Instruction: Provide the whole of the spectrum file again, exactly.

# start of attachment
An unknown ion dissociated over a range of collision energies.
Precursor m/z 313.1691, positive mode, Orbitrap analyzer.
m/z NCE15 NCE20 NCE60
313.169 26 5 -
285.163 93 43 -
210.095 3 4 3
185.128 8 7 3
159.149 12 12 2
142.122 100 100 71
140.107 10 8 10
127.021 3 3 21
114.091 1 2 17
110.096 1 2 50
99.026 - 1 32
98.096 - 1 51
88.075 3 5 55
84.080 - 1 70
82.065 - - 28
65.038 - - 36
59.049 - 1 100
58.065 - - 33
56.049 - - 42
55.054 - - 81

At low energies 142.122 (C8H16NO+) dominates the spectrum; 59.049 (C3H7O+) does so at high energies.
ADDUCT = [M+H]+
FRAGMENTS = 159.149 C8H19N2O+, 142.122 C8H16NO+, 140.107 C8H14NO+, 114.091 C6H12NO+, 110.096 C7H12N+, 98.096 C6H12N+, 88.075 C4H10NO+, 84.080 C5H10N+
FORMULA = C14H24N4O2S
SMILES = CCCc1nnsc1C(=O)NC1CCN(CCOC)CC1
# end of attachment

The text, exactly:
An unknown ion dissociated over a range of collision energies.
Precursor m/z 313.1691, positive mode, Orbitrap analyzer.
m/z NCE15 NCE20 NCE60
313.169 26 5 -
285.163 93 43 -
210.095 3 4 3
185.128 8 7 3
159.149 12 12 2
142.122 100 100 71
140.107 10 8 10
127.021 3 3 21
114.091 1 2 17
110.096 1 2 50
99.026 - 1 32
98.096 - 1 51
88.075 3 5 55
84.080 - 1 70
82.065 - - 28
65.038 - - 36
59.049 - 1 100
58.065 - - 33
56.049 - - 42
55.054 - - 81

At low energies 142.122 (C8H16NO+) dominates the spectrum; 59.049 (C3H7O+) does so at high energies.
ADDUCT = [M+H]+
FRAGMENTS = 159.149 C8H19N2O+, 142.122 C8H16NO+, 140.107 C8H14NO+, 114.091 C6H12NO+, 110.096 C7H12N+, 98.096 C6H12N+, 88.075 C4H10NO+, 84.080 C5H10N+
FORMULA = C14H24N4O2S
SMILES = CCCc1nnsc1C(=O)NC1CCN(CCOC)CC1